With the breeze being pretty light from the south and the current pushing us along, our sails were pretty limp, but we were happy that we were at least being pushed in the right direction. Our kite eventually plastered itself against the rig when the Northerly breeze found us. We then found ourselves on port in about 5-8 knots of NNW breeze headed towards the range markers outside the Richmond breakwall. When we were almost to the range markers, we got a nice auto-tacking shift with steady breeze and found ourselves on starboard heading directly for Red Rock. We'll take it!
As we were passing the break wall, we decided it would be a good time to brush up on the restricted area around the Richmond Long Wharf. Were able to sail below all the buoys of interest on starboard tack and still be able to make it around Red Rock without having to tack. The 10 knots or so of breeze was also perfect to counter the ebb that was still very much present at 1500hrs. We saw Motorcycle Irene in the distance sailing downwind with their kite up heading towards TI. We were not sure whether they had rounded Blackaller or not. As far as we could tell, it looked like they were the first mono-hull to round Red Rock. Just before getting to Red Rock, Snafu tacked just below us rounding the same way. It was nice to see a familiar face (and offering up some beer, too!). They were the first boat we had been close to since we had seen the other Moores rounding TI. We both set our kites and parted ways. We headed to Raccoon Straits and Snafu headed towards TI.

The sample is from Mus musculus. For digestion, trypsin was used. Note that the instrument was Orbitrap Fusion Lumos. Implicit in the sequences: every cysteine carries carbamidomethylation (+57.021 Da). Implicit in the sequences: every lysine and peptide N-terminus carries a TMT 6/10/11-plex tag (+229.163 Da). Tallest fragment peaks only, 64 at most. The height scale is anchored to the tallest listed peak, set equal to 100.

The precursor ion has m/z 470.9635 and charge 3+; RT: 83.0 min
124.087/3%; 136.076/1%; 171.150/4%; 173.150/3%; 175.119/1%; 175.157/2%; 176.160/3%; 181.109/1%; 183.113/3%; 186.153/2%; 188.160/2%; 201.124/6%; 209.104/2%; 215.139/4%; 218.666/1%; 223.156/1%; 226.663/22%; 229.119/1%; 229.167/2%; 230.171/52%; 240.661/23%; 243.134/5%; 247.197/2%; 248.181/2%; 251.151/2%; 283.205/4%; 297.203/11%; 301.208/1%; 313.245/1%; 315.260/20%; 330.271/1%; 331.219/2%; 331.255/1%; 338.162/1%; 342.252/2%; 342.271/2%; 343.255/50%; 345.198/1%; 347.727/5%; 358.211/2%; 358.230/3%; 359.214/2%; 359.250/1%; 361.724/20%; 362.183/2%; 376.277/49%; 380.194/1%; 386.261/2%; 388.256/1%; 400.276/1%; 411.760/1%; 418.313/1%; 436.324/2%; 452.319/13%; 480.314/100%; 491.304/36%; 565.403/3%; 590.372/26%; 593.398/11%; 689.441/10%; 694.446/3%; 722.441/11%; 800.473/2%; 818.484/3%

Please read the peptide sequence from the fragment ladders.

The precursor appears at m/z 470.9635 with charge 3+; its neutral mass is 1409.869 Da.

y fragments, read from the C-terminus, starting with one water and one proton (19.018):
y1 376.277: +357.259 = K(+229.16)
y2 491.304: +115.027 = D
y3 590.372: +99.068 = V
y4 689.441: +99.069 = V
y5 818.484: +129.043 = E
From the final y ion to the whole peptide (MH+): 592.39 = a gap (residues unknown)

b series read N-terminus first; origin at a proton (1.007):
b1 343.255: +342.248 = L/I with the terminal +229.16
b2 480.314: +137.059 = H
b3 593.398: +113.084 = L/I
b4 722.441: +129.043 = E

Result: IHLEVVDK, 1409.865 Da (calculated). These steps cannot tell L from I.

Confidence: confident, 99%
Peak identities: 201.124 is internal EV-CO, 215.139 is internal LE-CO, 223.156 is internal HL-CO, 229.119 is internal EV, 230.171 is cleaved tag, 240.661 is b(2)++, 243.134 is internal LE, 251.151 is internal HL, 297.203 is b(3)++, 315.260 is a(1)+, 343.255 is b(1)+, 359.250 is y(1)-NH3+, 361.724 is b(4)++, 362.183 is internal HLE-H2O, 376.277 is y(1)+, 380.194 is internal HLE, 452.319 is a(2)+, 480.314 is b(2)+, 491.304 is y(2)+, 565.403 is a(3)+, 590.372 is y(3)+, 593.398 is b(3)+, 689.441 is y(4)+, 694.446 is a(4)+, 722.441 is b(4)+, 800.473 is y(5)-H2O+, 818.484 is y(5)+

The closer we got to Raccoon Straits, we could see that it looked pretty light inside. We were now staring intently at our watches hoping that we could make it through the straits with the last bit of dying ebb. We got to Ayala Cove when the breeze ran out and our sails went soft once again, but the ebb was still pushing us along at this point. There were a couple of boats who were coming downwind from the GG Bridge with their kites up in westerly breeze, and we hoped that the ebb would last long enough for us to meet it. When we made it to the westerly we tacked onto starboard and were sailing in about 6 knots of breeze right towards Blackaller. The closer we got to the Golden Gate, the more the flood started to pick up. Blackaller was the last major hurdle but we still had the westerly to get us around.
After rounding the mark we could see two trimarans coming upwind. Way in the distance we could see Motorcycle Irene sailing on port upwind near Alcatraz. It was pretty apparent they were not heading towards the finish line and still had to round Blackaller. Where's the Champagne?! All we had to do was not miss the line riding the river of flood. We let the current do the rest of the work and drifted though the line. It was cool to hear cheers from people on shore over an almost empty bay.
At the end of the day, it was sticking with our initial decision to go to TI first, not being shy with the anchor and getting lucky with a few puffs and making good friends with the Ebb (she took us everywhere). It was awesome to see 31 Moores out on the water at the same time. We even saw Lon and Suzy Woodrum, the previous owners of the illustrious #66, out on the water in a runabout just after the start cheering us on. Maybe that is where the good luck came from.
Hope to see everybody out on the water soon!
Matt Van Rensselaer and John Gray
Moore 24 #66 Immoral